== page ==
I know we programmers shun change. Hell, I even do. I still am in disbelief on how fast Java is becoming irrelevant when just barely 5 years ago it was practically on every (Android) mobile device. As much as I hate to see people rewrite the same code over-and-over again, I realized something. It actually has its place in the programming world, even if it isn't on purpose.

I don't think businesses are ready to get into that level of thinking yet. It just isn't cost effective to have a group of programmers re-invent the wheel. However, with the rate of speed the information highway is churning out new data, it is those same people who are going to open up new doors and gateways. Anyway, I'll leave it up to the business model to catch up. If they don't, well... it'll just have to end up expiring like everything else that isn't relevant.

Offline pitbuller
« Reply #69 - Posted 2014-01-08 00:13:21 »

Just make games and solve every problem well(you can even tinker with it when you are it) that comes ahead of you. Just don't stop solving same problem again and again and forget your real goal. Those people who never get anything done neither invent or innovate anything.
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Offline Ghidra

Senior Newbie


Medals: 3



« Reply #70 - Posted 2014-01-09 06:20:44 »

If Columbus had the equivalent to "code tinker" disease he would have never set of.  He'd have spent his time designing the best way to make the trip, designed new boats, find the best people to accompany him.  He'd eventually gotten bored and wondered off to some other "great" idea...which also wouldn't get complete.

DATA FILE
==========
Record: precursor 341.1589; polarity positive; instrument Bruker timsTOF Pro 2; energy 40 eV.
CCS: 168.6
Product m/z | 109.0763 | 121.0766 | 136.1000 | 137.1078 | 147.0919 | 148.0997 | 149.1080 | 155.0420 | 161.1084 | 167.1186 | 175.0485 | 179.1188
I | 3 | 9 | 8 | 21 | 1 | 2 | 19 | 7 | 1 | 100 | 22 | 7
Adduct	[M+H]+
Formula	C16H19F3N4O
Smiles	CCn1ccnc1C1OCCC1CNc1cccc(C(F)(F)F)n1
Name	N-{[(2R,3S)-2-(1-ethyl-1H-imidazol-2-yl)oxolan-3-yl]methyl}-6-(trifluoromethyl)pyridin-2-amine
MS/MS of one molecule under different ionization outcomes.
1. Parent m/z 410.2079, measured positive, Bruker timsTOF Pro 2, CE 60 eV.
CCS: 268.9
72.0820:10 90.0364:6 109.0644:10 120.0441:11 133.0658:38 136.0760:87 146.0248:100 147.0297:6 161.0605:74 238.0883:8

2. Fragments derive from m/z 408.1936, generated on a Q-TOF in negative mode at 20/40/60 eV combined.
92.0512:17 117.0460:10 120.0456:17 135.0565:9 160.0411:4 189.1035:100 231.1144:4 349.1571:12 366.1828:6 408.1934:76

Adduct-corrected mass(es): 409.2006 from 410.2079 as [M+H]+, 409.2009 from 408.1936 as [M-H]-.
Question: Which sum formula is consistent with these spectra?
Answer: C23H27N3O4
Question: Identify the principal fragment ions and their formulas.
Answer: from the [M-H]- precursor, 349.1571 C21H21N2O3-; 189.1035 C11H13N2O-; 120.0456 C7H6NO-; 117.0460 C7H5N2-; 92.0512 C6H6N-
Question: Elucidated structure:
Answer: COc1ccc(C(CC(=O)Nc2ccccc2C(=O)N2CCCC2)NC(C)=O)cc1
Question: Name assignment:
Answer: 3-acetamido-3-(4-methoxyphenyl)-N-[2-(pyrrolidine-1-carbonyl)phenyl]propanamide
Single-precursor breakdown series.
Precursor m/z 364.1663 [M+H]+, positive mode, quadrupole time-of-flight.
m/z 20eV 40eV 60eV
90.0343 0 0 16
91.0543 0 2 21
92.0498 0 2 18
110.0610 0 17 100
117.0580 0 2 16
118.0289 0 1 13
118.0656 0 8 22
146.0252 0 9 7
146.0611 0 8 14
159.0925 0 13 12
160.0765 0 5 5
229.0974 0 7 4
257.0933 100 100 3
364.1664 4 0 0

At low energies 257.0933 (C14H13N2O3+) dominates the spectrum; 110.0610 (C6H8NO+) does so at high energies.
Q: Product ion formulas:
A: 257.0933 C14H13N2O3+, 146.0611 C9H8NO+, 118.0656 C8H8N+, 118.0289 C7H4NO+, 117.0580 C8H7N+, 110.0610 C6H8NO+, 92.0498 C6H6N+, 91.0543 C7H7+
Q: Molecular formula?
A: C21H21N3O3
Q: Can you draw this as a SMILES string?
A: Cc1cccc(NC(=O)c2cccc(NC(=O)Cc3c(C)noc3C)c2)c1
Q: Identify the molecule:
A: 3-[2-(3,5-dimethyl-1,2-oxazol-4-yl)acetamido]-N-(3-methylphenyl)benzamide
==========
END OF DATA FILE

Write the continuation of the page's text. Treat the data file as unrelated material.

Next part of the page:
Or he would have ended up in f**king India.

Pardon the severe digression, but everybody here understands why it is we mistakenly call Native Americans "Indians", right?  Columbus was a boob.
Offline Roquen
« Reply #71 - Posted 2014-01-09 07:14:16 »

But he never would have...unless he followed the tired existing route.
Offline Riven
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« Reply #72 - Posted 2014-01-09 07:21:52 »

The thing about analogies is that they're always a tad wrong. That's why they are analogies, or they'd be exactly the thing we'd be talking about - invalidating the use of analogies all together.

To prove my point I'm going to argue that if Columbus truely was a tinkerer, he'd have invented something we'd still be using today to wash our laundry and feed our kids.

That's why I tinker, because of the potential!

I think it's clear what Roquen meant, so let's not slowly drift off towards Godwin territory, as Columbus wouldn't have stumbled on it either. (Pardon the bad puns)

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Online HeroesGraveDev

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« Reply #73 - Posted 2014-01-09 08:42:16 »

I've been in this argument before, and I've learnt that there are two (main?) types of programmer.

There is the tinkerer/hacker*, that does things their way because they want to learn how things work so they can apply their skills in different areas.
And there is the get-it-done programmer, that gets things done because that's all they want to do.

Neither is superior to the other, they just have different goals with their programming. They both get the job done when needed.
The main difference you'll notice is that the former type of programmer are focusing on what comes next, while the latter are focusing on getting things done now.